Cap to Capite Censi

Cap (the verb).
   I cap to that, i.e. assent to it. The allusion is to a custom observed in France amongst the judges in deliberation. Those who assent to the opinion stated by any of the bench signify it by lifting their toque from their heads.
   To cap. To excel.

“Well, that caps the globe.”- C. Bronte: Jane Eyre.

Cap Verses (To). Having the metre fixed and the last letter of the previous line given, to add a verse beginning with the given letter (of the same metre or not, according to prearrangement) thus:
   The way was long, the wind was cold (D).
   Dogs with their tongues their wounds do heal(L).
   Like words congealed in northern air(R).
   Regions Caesar never knew (W).
   With all a poet's ecstasy(Y).
   You may deride my awkward pace, etc. etc.
   Nil pictis timidus navita puppibus(S).
   Sunt quos curriculo pulverem Olympicum(M).
   Myrtoum pavidus nauta secet mare(E).
   Est qui nec veteris pocula Massici(I).
   Illum, si proprio condidit horreo(O).
   O, et presidium ... (as long as you please).
    It would make a Christmas game to cap proper names: as Plato, Otway, Young, Goldsmith, etc., or to cap proverbs, as: “Rome was not built in a day”; “Ye are the salt of the earth”; “Hunger is the best sauce”; “Example is better than precept”; “Time and tide wait for no man”; etc.

Cap and Bells Wearing the cap and bells. Said of a person who is the butt of the company, or one who excites laughter at his own expense. The reference is to licensed jesters formerly attached to noblemen's establishments. Their headgear was a cap with bells.

“One is bound to speak the truth ... whether he mounts the cap and bells or a shovel hat [like a bishop].”- Thackeray.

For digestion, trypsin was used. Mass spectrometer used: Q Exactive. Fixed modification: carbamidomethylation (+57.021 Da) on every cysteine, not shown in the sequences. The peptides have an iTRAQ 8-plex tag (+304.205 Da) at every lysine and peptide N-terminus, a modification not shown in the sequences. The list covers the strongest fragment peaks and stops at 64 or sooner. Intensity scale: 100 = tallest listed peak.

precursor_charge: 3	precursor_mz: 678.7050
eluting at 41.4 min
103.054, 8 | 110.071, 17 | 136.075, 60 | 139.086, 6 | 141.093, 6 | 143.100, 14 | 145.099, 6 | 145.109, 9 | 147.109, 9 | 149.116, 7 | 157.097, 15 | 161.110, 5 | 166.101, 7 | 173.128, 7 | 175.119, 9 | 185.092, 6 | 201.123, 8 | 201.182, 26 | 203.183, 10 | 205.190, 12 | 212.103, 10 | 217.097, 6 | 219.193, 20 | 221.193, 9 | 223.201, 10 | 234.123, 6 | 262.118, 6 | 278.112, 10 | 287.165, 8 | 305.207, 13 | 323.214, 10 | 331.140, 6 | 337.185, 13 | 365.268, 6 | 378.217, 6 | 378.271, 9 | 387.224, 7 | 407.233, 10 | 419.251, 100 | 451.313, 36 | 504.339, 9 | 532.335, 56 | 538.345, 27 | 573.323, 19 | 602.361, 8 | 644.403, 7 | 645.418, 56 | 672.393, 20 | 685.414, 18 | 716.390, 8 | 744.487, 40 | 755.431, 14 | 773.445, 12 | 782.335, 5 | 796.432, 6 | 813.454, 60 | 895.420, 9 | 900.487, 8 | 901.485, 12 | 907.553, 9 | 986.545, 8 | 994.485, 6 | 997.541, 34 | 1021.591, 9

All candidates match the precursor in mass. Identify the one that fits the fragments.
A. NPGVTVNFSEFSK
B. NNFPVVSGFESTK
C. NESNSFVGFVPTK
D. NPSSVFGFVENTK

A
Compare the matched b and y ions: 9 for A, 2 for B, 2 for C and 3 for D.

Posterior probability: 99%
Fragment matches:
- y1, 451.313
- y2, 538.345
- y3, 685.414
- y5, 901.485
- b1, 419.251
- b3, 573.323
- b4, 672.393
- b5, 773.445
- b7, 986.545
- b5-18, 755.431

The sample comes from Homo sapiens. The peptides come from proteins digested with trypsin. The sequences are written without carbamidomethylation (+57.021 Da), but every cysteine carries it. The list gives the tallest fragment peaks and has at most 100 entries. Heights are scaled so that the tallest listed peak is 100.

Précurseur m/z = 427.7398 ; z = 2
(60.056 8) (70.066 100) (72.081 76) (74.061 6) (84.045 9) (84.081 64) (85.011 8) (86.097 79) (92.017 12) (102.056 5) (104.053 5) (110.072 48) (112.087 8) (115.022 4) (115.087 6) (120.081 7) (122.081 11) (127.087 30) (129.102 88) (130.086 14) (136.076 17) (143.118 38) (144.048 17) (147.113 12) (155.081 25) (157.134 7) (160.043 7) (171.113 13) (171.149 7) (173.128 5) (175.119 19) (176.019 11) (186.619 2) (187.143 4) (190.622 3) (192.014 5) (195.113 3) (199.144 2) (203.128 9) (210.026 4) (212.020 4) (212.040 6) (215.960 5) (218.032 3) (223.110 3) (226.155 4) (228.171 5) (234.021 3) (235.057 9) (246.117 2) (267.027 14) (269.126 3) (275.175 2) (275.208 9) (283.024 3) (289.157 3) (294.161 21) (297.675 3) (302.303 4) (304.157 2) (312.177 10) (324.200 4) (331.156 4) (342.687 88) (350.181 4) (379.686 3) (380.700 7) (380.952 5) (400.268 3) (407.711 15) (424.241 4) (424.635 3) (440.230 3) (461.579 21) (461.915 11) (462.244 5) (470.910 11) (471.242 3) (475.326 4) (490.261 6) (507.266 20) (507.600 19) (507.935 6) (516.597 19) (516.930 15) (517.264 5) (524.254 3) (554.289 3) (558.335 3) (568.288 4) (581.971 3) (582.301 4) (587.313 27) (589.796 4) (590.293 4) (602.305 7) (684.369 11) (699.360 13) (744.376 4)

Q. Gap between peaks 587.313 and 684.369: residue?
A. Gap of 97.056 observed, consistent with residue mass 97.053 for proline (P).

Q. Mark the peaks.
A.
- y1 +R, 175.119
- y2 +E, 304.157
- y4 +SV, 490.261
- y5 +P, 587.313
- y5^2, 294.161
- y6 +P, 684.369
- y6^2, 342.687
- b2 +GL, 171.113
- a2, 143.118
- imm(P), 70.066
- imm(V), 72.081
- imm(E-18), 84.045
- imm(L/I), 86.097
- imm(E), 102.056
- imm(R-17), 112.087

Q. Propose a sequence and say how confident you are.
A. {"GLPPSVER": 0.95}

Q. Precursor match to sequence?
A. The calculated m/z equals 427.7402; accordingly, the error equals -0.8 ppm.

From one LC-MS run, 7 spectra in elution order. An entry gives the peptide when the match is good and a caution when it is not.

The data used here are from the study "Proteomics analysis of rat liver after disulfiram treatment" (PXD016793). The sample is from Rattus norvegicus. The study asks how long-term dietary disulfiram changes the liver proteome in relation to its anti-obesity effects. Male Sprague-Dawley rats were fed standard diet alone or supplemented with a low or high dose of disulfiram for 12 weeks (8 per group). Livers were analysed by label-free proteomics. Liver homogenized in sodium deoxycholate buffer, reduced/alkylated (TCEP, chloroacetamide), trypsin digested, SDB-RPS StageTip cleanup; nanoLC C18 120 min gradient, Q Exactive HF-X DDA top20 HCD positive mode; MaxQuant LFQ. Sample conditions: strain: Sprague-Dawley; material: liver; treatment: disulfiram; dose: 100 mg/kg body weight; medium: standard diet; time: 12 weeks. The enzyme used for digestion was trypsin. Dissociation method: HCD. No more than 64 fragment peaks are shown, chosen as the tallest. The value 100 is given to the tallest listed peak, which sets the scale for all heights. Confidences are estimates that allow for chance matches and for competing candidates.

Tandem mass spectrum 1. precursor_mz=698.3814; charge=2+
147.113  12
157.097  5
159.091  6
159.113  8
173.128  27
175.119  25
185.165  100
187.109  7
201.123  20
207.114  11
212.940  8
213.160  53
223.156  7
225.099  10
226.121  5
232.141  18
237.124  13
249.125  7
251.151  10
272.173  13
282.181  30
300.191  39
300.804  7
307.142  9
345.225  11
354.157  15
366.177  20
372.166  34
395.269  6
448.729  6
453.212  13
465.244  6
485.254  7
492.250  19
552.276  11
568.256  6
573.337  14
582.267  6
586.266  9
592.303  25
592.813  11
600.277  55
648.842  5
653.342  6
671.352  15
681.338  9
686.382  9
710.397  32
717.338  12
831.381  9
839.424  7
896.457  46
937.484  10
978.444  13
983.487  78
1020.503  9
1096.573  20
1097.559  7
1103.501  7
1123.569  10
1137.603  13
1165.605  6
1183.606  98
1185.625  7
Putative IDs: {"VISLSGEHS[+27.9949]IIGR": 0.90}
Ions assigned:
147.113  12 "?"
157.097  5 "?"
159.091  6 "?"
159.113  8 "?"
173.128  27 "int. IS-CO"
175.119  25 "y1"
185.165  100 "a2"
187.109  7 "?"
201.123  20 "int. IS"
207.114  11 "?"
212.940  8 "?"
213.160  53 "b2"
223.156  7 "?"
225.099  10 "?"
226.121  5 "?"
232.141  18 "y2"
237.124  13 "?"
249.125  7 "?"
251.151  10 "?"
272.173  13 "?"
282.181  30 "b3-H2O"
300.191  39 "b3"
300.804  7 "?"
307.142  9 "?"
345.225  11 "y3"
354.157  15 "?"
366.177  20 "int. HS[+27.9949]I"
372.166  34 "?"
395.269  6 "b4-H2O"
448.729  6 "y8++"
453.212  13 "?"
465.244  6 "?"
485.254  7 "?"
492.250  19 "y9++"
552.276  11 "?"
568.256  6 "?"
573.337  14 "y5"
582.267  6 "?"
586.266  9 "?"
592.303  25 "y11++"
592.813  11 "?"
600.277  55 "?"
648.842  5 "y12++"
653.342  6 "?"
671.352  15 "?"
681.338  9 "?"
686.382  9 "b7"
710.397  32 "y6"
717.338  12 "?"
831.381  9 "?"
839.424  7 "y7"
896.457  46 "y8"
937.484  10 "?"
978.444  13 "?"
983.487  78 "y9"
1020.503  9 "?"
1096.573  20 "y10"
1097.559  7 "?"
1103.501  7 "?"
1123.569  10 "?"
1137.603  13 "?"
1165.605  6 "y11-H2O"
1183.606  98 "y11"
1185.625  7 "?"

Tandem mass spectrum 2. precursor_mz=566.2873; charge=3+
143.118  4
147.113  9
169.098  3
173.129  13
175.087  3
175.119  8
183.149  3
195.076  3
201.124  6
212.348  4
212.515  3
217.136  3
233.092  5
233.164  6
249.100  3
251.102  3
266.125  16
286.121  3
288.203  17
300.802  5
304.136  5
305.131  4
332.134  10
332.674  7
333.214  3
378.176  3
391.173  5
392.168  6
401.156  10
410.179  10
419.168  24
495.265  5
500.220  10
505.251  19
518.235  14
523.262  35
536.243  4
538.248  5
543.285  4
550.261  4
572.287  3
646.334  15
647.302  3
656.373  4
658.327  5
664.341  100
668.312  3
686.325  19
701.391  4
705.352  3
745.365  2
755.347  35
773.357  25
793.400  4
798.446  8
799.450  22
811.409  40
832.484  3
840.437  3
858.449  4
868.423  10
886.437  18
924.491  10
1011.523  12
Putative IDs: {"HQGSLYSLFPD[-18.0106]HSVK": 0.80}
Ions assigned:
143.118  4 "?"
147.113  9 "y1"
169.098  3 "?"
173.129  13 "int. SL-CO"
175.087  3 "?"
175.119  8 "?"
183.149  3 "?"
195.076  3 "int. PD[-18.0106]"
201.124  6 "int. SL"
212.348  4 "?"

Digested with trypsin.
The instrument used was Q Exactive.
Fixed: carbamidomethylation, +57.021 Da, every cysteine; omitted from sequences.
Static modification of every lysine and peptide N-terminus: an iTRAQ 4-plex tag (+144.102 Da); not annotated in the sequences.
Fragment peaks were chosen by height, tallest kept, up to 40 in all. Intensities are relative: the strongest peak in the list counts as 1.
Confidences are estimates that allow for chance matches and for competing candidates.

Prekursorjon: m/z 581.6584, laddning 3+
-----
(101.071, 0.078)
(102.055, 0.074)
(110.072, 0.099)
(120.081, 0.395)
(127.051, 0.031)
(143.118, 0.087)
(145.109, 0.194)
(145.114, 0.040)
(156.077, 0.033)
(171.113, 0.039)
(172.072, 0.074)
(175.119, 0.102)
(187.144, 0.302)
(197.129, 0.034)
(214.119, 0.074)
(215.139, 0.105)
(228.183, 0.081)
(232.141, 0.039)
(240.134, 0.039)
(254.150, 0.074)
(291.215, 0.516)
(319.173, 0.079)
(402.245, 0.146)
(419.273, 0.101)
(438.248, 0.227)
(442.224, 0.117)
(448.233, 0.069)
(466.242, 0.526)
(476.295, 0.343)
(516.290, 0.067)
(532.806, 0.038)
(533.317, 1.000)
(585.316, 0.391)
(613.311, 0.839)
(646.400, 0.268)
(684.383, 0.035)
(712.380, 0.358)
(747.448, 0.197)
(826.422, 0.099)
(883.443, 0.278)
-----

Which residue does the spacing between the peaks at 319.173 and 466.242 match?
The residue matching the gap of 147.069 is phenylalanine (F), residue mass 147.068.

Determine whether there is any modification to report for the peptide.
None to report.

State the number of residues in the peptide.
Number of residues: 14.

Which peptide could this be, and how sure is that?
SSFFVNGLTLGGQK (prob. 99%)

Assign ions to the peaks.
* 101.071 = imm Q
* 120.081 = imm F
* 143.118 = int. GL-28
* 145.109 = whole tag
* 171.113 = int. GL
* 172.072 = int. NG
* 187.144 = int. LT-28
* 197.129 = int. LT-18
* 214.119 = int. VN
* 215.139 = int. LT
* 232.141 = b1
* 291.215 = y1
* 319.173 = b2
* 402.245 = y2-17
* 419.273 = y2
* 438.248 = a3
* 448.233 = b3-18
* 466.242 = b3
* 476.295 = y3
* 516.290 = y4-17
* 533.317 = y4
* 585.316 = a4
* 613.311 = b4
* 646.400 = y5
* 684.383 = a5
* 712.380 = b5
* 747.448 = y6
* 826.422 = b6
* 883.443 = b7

Cap and Feather Days The time of childhood.

“Here I was got into the scenes of my cap-and-feather days.”- Cobbett.

Cap and Gown The full academical costume of a university student, tutor, or master, worn at lectures, examinations, and after “hall” (dinner).

“Is it a cap and gown affair?”- C. Bede: Verdant Green.

Cap in Hand Submissively. To wait on a man cap in hand is to wait on him like a servant, ready to do his bidding.

Cap of Fools (The). The chief or foremost fool; one that exceeds all others in folly.

“Thou art the cap of all the fools alive.”
Shakespeare: Timon of Athens, iv. 3.
Cap of Liberty When a slave was manumitted by the Romans, a small red cloth cap, called pileus, was placed on his head. As soon as this was done, he was termed libertinus (a freedman), and his name was registered in the city tribes. When Saturninus, in 263, possessed himself of the capitol, he hoisted a cap on the top of his spear, to indicate that all slaves who joined his standard should be free. When Marius incited the slaves to take up arms against Sylla, he employed the same symbol; and when Caesar was murdered, the conspirators marched forth in a body, with a cap elevated on a spear, in token of liberty (See Liberty .)

Cap of Maintenance A cap of dignity anciently belonging to the rank of duke; the fur cap of the Lord Mayor of London, worn on days of state; a cap carried before the British sovereigns at their coronation. Maintenance here means defence.

Cap of Time They wear themselves in the cap of time. Use more ceremony, says Parolles, for these lords do “wear themselves in the cap of time,” i.e. these lords are the favours and jewels worn in the cap of the time being, and have the greatest influence. In the cap of time being, they are the very jewels, and most honoured. (Shakespeare: All's Well, etc., ii. 1.)

Cap-acquaintance (A), now called a bowing acquaintance. One just sufficiently known to bow to.

  By PanEris using Melati.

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